The Real Story of Black Martha’s Vineyard
Beyond the beautiful beaches and glitzy galas, Oak Bluffs is a complex community that elite families, working-class locals and social-climbing summerers all claim as their own.
Archival photos courtesy of the Collection of the Smithsonian National Museum of African American History and Culture, Gift of Dr. Teletia R. Taylor and descendants of Geraldine A. Taylor, Proprietor: “Taylor’s Playfair.” All other photos by Christine Sargologos.
Elizabeth Gates was 12 the first time she snuck out of her family’s summer house. From the balcony of their white antebellum home, Gates could hear Biggie rap lyrics pulsing through her window, and she quietly made her way down to the beach where a mass of people were dancing in the thick, steamy air. That was how so many summers played out until Gates turned 16, when she no longer had a curfew and could finally stay out all night reveling in the beach parties and bonfires that drew heavy crowds to Oak Bluffs, a quaint town on the northeastern shore of Martha’s Vineyard, a 96-square-mile island shaped like a shark’s tooth off the coast of Massachusetts.
“It was this hub of relaxation, and a marker for all my rites of passage,” says Gates, a writer and the daughter of public intellectual and African-American scholar Henry Louis Gates Jr. In the past, Oak Bluffs has been hailed as a summer playground for the elite, but that neat summary doesn’t tell the full story, as interviews with close to a dozen summertime vacationers and longtime residents recently showed. As in any place with a treasured history, powerful personalities, breathtaking vistas and scarce acreage, there is tension: between longtime residents and newcomers, between year-rounders and those who summer, between old and new. And always, there is the fear that as this cherished community continues to evolve, it will lose the very things that make it so special.
* * *
Oak Bluffs became a tourist destination out of necessity. Named for its scenic perch in an oak grove overlooking the Nantucket Sound, in the Atlantic Ocean, it was a haven for African-Americans during the mid-20th century when Jim Crow laws and segregation meant that black vacationers were often turned away from mainstream beaches and hotels. Oak Bluffs was the only town of the now six on Martha’s Vineyard where African-Americans were permitted to find lodging. Initially, freed slaves sought shelter there after slavery was abolished in the mid-19th century. Many worked in the fishing and whaling industry. Then, in the 1930s and ’40s, as African-Americans in urban centers like New York, Washington, D.C. and Boston began to take up jobs in professional industries and establish themselves as part of the middle and upper-middle class, they flocked to the East Coast shoreline in the summer to take in the beach and the bonfires. Today, Oak Bluffs, which sits on 7.4 square miles of land, maintains the charm of a fishing village with its colorful gingerbread cottages, pristine beaches, bustling marina and old-time seafood joints.
Left: Beachgoers enjoying themselves at Oak Bluffs in Martha’s Vineyard, 1950s. Right: People celebrating Memorial Day at Inkwell Beach, 2019.
Despite being an important historical haven for African-Americans, Oak Bluffs is not a majority-black town. The Martha’s Vineyard Commission reports that just 3.3 percent of Oak Bluffs’ full-time residents are black. But Oak Bluffs’ popularity as a summertime destination, particularly with African-American vacationers, means that the town’s population swells from 4,647 to 20,000 in a matter of weeks, a trend that year-round residents have coined “Black August,” and which drew hordes of news reporters to the island during the Obamas’ annual pilgrimages.
African-American identity is ingrained in the community, with luminaries such as Maya Angelou, Martin Luther King Jr. and Harry Belafonte having vacationed there. One of Oak Bluffs’ most popular hangouts, Inkwell Beach, pays homage to this history, its name a reference to beachgoers’ black skin, which was said to glisten like ink in the hot sun. The name is also a nod to the town’s rich literary history. Residents and vacationers gather at Inkwell to watch fireworks on the Fourth of July, spend the day digging for clams, and light up the shore with festive bonfires at night. Every morning, the Inkwell Polar Bears, a local swimming club, splash into the cold Atlantic waters just after sunrise, soaking up the earliest rays of summer.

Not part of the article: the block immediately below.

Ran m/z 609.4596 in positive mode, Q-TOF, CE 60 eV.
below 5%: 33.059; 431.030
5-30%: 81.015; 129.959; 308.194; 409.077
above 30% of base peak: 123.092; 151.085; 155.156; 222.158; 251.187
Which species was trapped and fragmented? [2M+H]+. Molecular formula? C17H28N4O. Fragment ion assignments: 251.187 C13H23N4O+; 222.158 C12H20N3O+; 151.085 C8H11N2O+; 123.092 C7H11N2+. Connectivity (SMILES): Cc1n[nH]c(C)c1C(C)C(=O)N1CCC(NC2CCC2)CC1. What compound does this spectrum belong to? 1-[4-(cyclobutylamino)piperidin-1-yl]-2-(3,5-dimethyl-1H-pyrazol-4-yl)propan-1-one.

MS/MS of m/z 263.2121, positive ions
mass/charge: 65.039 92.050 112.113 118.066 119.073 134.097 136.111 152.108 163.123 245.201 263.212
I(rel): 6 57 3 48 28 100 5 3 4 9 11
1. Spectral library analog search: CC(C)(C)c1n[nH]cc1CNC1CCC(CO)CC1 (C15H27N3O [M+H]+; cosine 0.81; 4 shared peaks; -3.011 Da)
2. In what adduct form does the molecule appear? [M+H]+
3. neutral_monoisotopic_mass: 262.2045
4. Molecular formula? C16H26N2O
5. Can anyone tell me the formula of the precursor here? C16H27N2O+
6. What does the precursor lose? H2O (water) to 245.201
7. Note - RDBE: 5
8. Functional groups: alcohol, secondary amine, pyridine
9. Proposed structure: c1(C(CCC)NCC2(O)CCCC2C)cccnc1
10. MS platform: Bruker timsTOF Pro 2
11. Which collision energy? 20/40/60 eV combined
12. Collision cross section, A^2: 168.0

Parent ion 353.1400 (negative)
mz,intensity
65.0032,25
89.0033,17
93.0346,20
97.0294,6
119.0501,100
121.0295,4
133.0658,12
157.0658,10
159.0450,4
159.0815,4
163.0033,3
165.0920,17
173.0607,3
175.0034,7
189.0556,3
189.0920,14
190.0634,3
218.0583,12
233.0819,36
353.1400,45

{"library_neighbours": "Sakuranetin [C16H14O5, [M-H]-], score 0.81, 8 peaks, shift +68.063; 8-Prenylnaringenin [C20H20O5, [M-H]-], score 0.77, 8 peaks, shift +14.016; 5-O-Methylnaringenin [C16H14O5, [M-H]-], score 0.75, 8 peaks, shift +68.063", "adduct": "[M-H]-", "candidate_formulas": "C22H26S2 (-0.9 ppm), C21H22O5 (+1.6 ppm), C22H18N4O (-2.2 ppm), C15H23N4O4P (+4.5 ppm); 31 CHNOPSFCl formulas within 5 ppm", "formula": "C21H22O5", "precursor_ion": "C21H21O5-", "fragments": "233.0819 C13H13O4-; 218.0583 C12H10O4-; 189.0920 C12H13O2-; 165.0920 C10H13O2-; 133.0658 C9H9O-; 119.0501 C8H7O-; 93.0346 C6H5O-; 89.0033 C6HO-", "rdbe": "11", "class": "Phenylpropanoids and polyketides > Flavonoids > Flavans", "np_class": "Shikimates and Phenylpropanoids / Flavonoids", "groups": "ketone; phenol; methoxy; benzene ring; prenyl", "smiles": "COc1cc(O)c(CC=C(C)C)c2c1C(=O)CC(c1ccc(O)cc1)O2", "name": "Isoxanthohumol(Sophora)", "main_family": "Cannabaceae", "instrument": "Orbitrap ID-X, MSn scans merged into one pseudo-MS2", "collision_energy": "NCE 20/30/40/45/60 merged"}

Left: Family members outside an Oak Bluffs home, 1950s. Right: A neighborhood street in Oak Bluffs, 2019.
Abigail McGrath’s family has been summering in Oak Bluffs for six generations. “No specific things happen here,” she says. “You do the same thing over and over again. You always watch the fireworks, and you always go clam fishing.” McGrath descends from a line of notable literary elite who first arrived on the Vineyard in the 1930s. Her mother, Helene Johnson, was a Harlem Renaissance poet who socialized with the likes of author Zora Neale Hurston and celebrated African-American poet Langston Hughes in 1920s New York.
McGrath’s aunt, author Dorothy West, also owned a home in Oak Bluffs, where she became acquainted with Jacqueline Kennedy Onassis, who worked as an editor at Doubleday after her years in the White House. McGrath remembers peeking from behind the curtain and being awed at the sight of Jackie O. walking across her aunt’s front yard. Onassis edited West’s final novel, The Wedding, published in 1995 and set in 1950s Oak Bluffs, three years before West died. McGrath has since inherited her mother’s Georgian-style Oak Bluffs cottage, where she houses a writers’ residency in honor of her mother and aunt.
Left: Abigail McGrath at her home in Oak Bluffs. Right: Dorothy West’s family home.
“People have an impression of how Oak Bluffs is in July and August, but not a consciousness of a small town in which you know all your neighbors and where you read a book at night instead of watching TV,” says McGrath, who is in her late 70s and splits time between her homes in New York and Martha’s Vineyard. “Year-round people just want to go fishing in quiet and do a clambake and look at the stars. So, which party you’re invited to doesn’t mean as much to people who have been here for generations versus people who just got here.”
Oak Bluffs is essentially defined by its seasonal surge, and there are only two seasons that matter: summertime and the rest of the year. This divide also extends to the occasional friction between year-rounders and summertime vacationers. Twenty-two-year-old Avery Hazell, a college senior who grew up full-time in Oak Bluffs, says summer people are often immune to the tension.
“Some people in Oak Bluffs hold resentment toward the summertime vacationers because they don’t understand that this is where we live,” says Hazell. “We’re not hanging out and going to the beach. We work. This is our home. Sometimes there’s this sense that the summertime vacationers are taking over.”
Gates recalls a scene from last summer when acclaimed filmmaker Spike Lee threw a party at his home. Gates, who was at the party, used to work for Lee, and babysat his kids growing up. Droves of uninvited people crashed the soiree, and “it became this weird, ‘I need to be with Spike Lee’ vibe,” says Gates.